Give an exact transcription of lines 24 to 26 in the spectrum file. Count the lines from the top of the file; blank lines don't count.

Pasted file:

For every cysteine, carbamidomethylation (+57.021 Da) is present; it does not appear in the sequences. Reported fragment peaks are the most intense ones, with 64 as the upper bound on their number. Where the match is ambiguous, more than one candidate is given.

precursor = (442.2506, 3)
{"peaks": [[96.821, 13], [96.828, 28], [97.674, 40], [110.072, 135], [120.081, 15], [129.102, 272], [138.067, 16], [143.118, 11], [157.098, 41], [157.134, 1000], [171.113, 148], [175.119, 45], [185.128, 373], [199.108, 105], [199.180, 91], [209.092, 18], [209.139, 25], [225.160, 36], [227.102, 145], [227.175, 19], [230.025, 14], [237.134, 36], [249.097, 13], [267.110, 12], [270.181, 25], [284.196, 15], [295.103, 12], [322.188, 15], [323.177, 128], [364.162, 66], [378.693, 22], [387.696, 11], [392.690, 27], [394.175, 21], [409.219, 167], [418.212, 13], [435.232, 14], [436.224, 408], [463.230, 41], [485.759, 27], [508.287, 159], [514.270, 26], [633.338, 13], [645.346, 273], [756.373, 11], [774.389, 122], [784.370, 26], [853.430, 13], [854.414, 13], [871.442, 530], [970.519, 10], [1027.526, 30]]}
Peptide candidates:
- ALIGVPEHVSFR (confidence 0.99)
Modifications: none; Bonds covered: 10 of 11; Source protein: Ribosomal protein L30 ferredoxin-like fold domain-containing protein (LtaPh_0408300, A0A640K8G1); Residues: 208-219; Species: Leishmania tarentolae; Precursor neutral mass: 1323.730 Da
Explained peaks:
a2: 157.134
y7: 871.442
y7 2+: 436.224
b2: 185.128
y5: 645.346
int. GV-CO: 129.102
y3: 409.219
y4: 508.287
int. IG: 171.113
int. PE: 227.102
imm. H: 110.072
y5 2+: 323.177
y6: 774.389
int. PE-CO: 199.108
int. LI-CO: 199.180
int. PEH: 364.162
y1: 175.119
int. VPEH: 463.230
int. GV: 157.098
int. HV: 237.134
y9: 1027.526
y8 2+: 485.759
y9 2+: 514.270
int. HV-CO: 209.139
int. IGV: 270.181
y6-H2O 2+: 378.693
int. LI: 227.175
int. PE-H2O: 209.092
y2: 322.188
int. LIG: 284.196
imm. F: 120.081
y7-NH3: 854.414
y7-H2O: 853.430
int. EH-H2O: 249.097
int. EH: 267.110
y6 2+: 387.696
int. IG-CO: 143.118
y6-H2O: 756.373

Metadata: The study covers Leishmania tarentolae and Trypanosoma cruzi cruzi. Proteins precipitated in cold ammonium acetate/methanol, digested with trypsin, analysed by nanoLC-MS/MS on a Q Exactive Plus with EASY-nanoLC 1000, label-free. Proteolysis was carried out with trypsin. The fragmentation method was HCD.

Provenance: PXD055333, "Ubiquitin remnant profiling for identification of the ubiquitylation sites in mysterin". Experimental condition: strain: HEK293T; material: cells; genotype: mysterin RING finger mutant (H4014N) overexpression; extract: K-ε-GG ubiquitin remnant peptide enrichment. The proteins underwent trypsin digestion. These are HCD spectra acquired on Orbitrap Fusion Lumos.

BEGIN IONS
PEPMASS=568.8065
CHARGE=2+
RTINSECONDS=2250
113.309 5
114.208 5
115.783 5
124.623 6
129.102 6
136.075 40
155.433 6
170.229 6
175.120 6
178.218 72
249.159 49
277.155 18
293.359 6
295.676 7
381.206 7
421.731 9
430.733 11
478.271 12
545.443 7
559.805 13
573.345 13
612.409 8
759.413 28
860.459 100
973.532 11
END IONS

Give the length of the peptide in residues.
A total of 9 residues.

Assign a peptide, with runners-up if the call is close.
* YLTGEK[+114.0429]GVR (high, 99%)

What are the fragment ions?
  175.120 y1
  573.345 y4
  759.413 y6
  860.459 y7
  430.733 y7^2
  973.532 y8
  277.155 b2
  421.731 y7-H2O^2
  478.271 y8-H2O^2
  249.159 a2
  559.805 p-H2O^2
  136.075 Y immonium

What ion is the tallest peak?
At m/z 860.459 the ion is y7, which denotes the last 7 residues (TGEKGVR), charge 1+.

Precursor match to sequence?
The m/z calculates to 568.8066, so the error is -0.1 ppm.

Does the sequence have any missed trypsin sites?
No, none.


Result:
y1: 175.119
int. VPEH: 463.230
int. GV: 157.098